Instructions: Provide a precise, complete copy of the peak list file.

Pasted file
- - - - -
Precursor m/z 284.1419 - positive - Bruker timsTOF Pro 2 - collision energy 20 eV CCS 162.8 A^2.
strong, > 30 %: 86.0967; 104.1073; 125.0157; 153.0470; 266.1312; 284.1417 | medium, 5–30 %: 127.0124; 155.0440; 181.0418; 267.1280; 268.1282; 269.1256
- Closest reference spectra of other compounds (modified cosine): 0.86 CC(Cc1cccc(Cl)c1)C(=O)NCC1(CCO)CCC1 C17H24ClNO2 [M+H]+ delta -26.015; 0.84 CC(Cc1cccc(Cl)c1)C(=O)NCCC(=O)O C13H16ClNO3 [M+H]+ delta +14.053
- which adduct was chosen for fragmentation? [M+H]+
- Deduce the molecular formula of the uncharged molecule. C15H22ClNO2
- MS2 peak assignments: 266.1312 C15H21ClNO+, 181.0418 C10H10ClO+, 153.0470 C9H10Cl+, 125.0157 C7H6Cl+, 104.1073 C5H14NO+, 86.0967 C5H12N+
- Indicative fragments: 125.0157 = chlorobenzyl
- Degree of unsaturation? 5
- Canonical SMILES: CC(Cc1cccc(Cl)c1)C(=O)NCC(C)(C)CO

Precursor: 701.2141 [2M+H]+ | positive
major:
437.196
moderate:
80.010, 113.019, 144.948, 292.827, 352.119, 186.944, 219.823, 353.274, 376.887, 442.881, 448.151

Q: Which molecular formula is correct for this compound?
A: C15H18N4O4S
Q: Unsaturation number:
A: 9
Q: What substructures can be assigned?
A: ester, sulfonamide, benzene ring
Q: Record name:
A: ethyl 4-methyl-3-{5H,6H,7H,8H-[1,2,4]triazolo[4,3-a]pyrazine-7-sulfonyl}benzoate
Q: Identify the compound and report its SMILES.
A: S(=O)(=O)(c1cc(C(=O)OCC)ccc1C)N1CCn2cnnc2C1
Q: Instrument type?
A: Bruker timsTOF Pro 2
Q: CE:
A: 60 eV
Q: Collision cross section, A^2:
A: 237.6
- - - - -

Precursor m/z 284.1419 - positive - Bruker timsTOF Pro 2 - collision energy 20 eV CCS 162.8 A^2.
strong, > 30 %: 86.0967; 104.1073; 125.0157; 153.0470; 266.1312; 284.1417 | medium, 5–30 %: 127.0124; 155.0440; 181.0418; 267.1280; 268.1282; 269.1256
- Closest reference spectra of other compounds (modified cosine): 0.86 CC(Cc1cccc(Cl)c1)C(=O)NCC1(CCO)CCC1 C17H24ClNO2 [M+H]+ delta -26.015; 0.84 CC(Cc1cccc(Cl)c1)C(=O)NCCC(=O)O C13H16ClNO3 [M+H]+ delta +14.053
- which adduct was chosen for fragmentation? [M+H]+
- Deduce the molecular formula of the uncharged molecule. C15H22ClNO2
- MS2 peak assignments: 266.1312 C15H21ClNO+, 181.0418 C10H10ClO+, 153.0470 C9H10Cl+, 125.0157 C7H6Cl+, 104.1073 C5H14NO+, 86.0967 C5H12N+
- Indicative fragments: 125.0157 = chlorobenzyl
- Degree of unsaturation? 5
- Canonical SMILES: CC(Cc1cccc(Cl)c1)C(=O)NCC(C)(C)CO

Precursor: 701.2141 [2M+H]+ | positive
major:
437.196
moderate:
80.010, 113.019, 144.948, 292.827, 352.119, 186.944, 219.823, 353.274, 376.887, 442.881, 448.151

Q: Which molecular formula is correct for this compound?
A: C15H18N4O4S
Q: Unsaturation number:
A: 9
Q: What substructures can be assigned?
A: ester, sulfonamide, benzene ring
Q: Record name:
A: ethyl 4-methyl-3-{5H,6H,7H,8H-[1,2,4]triazolo[4,3-a]pyrazine-7-sulfonyl}benzoate
Q: Identify the compound and report its SMILES.
A: S(=O)(=O)(c1cc(C(=O)OCC)ccc1C)N1CCn2cnnc2C1
Q: Instrument type?
A: Bruker timsTOF Pro 2
Q: CE:
A: 60 eV
Q: Collision cross section, A^2:
A: 237.6